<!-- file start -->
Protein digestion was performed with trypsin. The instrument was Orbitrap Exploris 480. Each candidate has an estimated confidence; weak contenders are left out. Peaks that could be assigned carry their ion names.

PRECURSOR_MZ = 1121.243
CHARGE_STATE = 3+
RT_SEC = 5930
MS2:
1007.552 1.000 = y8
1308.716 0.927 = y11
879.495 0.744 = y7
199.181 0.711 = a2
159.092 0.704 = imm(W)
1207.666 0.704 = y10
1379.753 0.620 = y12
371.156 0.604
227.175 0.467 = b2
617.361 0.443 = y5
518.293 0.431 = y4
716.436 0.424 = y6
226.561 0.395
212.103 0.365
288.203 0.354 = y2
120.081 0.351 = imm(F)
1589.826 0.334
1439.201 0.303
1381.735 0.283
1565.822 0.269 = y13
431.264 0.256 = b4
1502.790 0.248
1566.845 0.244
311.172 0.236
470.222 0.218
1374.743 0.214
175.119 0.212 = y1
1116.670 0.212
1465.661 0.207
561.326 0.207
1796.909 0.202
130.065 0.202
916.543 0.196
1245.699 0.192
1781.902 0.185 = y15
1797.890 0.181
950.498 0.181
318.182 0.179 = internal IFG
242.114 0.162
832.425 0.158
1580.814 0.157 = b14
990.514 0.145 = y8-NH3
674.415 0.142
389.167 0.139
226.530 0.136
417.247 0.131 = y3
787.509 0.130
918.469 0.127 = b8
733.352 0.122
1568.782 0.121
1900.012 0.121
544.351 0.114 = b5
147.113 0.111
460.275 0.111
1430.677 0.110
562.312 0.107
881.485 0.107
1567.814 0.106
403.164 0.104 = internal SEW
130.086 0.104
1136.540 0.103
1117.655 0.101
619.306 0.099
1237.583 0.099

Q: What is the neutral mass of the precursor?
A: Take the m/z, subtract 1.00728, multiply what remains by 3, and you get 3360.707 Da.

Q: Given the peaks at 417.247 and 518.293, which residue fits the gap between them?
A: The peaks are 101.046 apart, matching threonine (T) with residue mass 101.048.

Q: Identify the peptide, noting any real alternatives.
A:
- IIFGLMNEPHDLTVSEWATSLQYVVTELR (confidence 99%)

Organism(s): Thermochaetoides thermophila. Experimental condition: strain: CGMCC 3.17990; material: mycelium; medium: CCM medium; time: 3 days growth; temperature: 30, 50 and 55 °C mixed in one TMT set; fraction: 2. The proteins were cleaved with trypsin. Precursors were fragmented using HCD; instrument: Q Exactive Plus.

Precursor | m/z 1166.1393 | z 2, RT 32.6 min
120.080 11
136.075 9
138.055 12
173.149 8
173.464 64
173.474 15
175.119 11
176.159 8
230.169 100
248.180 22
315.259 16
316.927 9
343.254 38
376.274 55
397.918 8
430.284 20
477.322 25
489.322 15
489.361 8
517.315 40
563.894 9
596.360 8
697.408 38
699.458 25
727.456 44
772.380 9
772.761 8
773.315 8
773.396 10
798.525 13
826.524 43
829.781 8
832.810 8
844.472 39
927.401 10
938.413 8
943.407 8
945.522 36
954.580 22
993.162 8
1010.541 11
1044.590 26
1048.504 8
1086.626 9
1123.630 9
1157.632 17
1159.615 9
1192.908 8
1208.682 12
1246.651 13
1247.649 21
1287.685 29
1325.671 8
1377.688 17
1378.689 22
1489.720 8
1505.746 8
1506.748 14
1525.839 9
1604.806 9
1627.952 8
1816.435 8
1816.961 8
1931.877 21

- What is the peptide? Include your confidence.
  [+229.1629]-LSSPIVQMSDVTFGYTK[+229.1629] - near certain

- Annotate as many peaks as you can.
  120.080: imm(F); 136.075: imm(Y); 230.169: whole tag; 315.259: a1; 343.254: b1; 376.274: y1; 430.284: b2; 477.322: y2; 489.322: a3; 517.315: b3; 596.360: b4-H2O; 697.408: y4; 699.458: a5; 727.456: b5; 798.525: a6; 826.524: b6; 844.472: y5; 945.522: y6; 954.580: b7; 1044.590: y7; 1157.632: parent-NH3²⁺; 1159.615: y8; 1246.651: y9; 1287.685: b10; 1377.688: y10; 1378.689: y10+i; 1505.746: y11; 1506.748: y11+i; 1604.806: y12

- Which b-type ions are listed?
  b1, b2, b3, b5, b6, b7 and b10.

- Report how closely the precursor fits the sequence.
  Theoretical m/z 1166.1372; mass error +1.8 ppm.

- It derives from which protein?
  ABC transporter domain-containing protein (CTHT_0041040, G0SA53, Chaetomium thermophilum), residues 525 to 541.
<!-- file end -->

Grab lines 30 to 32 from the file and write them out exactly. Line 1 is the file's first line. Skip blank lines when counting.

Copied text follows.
470.222 0.218
1374.743 0.214
175.119 0.212 = y1